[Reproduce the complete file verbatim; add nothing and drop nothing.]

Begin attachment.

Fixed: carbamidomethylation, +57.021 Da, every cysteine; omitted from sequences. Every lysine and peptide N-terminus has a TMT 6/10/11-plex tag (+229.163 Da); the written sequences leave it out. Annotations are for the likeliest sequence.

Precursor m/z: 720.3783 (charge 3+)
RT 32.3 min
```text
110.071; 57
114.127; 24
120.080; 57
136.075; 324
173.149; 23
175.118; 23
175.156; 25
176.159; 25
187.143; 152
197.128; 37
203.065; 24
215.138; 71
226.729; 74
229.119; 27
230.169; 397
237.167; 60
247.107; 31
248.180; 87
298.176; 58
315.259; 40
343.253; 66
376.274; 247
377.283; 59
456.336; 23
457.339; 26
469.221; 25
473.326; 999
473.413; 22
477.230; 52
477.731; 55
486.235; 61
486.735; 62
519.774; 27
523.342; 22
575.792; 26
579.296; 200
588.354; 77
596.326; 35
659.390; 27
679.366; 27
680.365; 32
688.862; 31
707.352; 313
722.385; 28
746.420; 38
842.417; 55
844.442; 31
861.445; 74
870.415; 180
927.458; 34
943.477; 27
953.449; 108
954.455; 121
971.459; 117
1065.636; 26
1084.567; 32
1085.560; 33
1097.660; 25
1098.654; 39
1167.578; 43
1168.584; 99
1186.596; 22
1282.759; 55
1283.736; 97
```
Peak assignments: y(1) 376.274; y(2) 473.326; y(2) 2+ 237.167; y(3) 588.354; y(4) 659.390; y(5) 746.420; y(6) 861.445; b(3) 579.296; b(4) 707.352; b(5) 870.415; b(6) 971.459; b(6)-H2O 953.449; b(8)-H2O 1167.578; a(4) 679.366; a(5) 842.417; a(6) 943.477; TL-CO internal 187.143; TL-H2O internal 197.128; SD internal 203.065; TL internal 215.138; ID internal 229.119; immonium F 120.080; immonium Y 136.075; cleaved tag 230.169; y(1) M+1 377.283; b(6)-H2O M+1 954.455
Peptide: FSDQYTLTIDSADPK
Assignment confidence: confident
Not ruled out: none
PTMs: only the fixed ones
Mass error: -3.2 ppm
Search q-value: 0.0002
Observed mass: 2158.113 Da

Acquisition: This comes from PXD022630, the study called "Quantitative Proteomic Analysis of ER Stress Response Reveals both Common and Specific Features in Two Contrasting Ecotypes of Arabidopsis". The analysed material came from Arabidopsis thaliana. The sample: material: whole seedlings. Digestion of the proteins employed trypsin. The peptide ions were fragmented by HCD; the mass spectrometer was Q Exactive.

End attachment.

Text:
Fixed: carbamidomethylation, +57.021 Da, every cysteine; omitted from sequences. Every lysine and peptide N-terminus has a TMT 6/10/11-plex tag (+229.163 Da); the written sequences leave it out. Annotations are for the likeliest sequence.

Precursor m/z: 720.3783 (charge 3+)
RT 32.3 min
```text
110.071; 57
114.127; 24
120.080; 57
136.075; 324
173.149; 23
175.118; 23
175.156; 25
176.159; 25
187.143; 152
197.128; 37
203.065; 24
215.138; 71
226.729; 74
229.119; 27
230.169; 397
237.167; 60
247.107; 31
248.180; 87
298.176; 58
315.259; 40
343.253; 66
376.274; 247
377.283; 59
456.336; 23
457.339; 26
469.221; 25
473.326; 999
473.413; 22
477.230; 52
477.731; 55
486.235; 61
486.735; 62
519.774; 27
523.342; 22
575.792; 26
579.296; 200
588.354; 77
596.326; 35
659.390; 27
679.366; 27
680.365; 32
688.862; 31
707.352; 313
722.385; 28
746.420; 38
842.417; 55
844.442; 31
861.445; 74
870.415; 180
927.458; 34
943.477; 27
953.449; 108
954.455; 121
971.459; 117
1065.636; 26
1084.567; 32
1085.560; 33
1097.660; 25
1098.654; 39
1167.578; 43
1168.584; 99
1186.596; 22
1282.759; 55
1283.736; 97
```
Peak assignments: y(1) 376.274; y(2) 473.326; y(2) 2+ 237.167; y(3) 588.354; y(4) 659.390; y(5) 746.420; y(6) 861.445; b(3) 579.296; b(4) 707.352; b(5) 870.415; b(6) 971.459; b(6)-H2O 953.449; b(8)-H2O 1167.578; a(4) 679.366; a(5) 842.417; a(6) 943.477; TL-CO internal 187.143; TL-H2O internal 197.128; SD internal 203.065; TL internal 215.138; ID internal 229.119; immonium F 120.080; immonium Y 136.075; cleaved tag 230.169; y(1) M+1 377.283; b(6)-H2O M+1 954.455
Peptide: FSDQYTLTIDSADPK
Assignment confidence: confident
Not ruled out: none
PTMs: only the fixed ones
Mass error: -3.2 ppm
Search q-value: 0.0002
Observed mass: 2158.113 Da

Acquisition: This comes from PXD022630, the study called "Quantitative Proteomic Analysis of ER Stress Response Reveals both Common and Specific Features in Two Contrasting Ecotypes of Arabidopsis". The analysed material came from Arabidopsis thaliana. The sample: material: whole seedlings. Digestion of the proteins employed trypsin. The peptide ions were fragmented by HCD; the mass spectrometer was Q Exactive.